Kentish Gazette, 15 August, 1806.


Between Sittingbourne and Harbledown Turnpike Gate, on Saturday last.

A Silk Drawing Purse, containing about Five Guineas in gold.

Whoever will bring the same either to Messrs. Bristow and Cowtain, at Canterbury, or to Mr. Ballard, at the "Rose Inn," Sittingbourne, shall receive a reward of two guineas.

August 11, 1806.


Kentish Gazette 12 May 1809.


That a Meeting is intended to be held at the "Rose Inn," Sittingbourne, on Monday next the 15th inst. at eleven o'clock in the forenoon, at which time and place one Inn-keeper or Publican from every town in the county is requested to attend.

May 8, 1809.


Kentish Gazette, Friday 8 March 1816.

Sittingbourne. Kent.

"Rose Inn," first-rate Hotel, Tavern, and Posting Establishment, a free Tap House attached, and Lands Tax redeemed.

To be sold by private contract. Possession at Christmas next, or before, if required.

This Inn, so celebrated throughout Europe, is situated in the much admired town of Sittingbourne, and forms a very striking feature of commanding, from its magnificence, the first line of connection on the high London and Dover Road.

The Hotel and Tavern exhibits a very uniform, modern, and commanding frontage of the town, with stone pillars, and capacious stone hall in the entrance, and contains numerous and well-proportioned sitting and bed rooms, finished in a very superior style, equal to any in the Kingdom; the cellars extensive, with wine vaults constructed for the improvement of wine, kitchen excellent, and the house abounds with spacious conveniences of every description, and is used by the first families of distinction.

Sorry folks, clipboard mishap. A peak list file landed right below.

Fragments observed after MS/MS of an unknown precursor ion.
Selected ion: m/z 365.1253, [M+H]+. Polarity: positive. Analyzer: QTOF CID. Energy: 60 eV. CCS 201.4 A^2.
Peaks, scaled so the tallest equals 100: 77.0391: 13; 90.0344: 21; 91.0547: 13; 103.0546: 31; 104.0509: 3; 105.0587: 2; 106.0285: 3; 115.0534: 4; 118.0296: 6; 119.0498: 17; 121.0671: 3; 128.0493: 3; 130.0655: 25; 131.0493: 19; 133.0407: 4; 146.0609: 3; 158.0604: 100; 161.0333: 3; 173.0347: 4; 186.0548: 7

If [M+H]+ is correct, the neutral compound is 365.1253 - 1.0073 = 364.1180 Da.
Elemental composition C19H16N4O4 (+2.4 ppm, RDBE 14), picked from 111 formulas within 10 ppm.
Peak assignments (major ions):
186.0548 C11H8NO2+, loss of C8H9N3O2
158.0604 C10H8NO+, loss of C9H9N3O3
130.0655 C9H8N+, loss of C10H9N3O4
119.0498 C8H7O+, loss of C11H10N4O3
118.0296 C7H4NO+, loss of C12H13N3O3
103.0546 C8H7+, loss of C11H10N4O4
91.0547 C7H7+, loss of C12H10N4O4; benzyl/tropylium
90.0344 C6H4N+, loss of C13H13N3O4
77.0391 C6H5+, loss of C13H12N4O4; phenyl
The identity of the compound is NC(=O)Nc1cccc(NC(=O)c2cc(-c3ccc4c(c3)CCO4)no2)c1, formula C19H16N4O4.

The stable yard, is very commodious, having a gateway at each end of the house, that company may not be disturbed with the sound of carriages, containing extensive double and single stables, capital granaries and lofts, enclosed locked up coach houses, laundry, wash-house, drying ground, a walled garden adjoining, in high cultivation, about nine acres of land, well supplied with water, equal to any pasture in Kent, may be had for a term of years if required.

The Tap House is situated most conveniently both for the house and town, to prove this a desirable situation, it has been occupied only by two families since the year 1760. Every accommodation will be given to the purchaser.

For further information apply, (if by letter post paid), to John Shipden, Esq., Solicitor, Dover, Kent.


Kentish Weekly Post or Canterbury Journal 24 December 1816.


John Jennings, "Lion Inn," Ospringe, returns his sincere thanks to his friends, the Nobility, Gentry, and the public, for the support he has experienced during his residence at Ospringe, and begs leave most respectfully to inform them that he has taken.

The "Rose Inn," Sittingbourne, and will enter upon it at Christmas, which he intends fitting up in the most comfortable manner, and hopes by moderate charges and a strict attention to the comforts of his friends that may honour him with their commands, to merit a continuance of their favours.

Ospringe, Dec. 18, 1816.


Kentish Weekly Post or Canterbury Journal 30 January 1821.


The Nobility, Gentry, and the public in general, are most respectfully informed that the business of the above Inn, is carried on as usual by J. Jennings, who most earnestly solicits a continuance of their patronage and support.

January 24, 1821.


Morning Chronicle, Saturday 19 December 1829.

Teynham v. Tyler.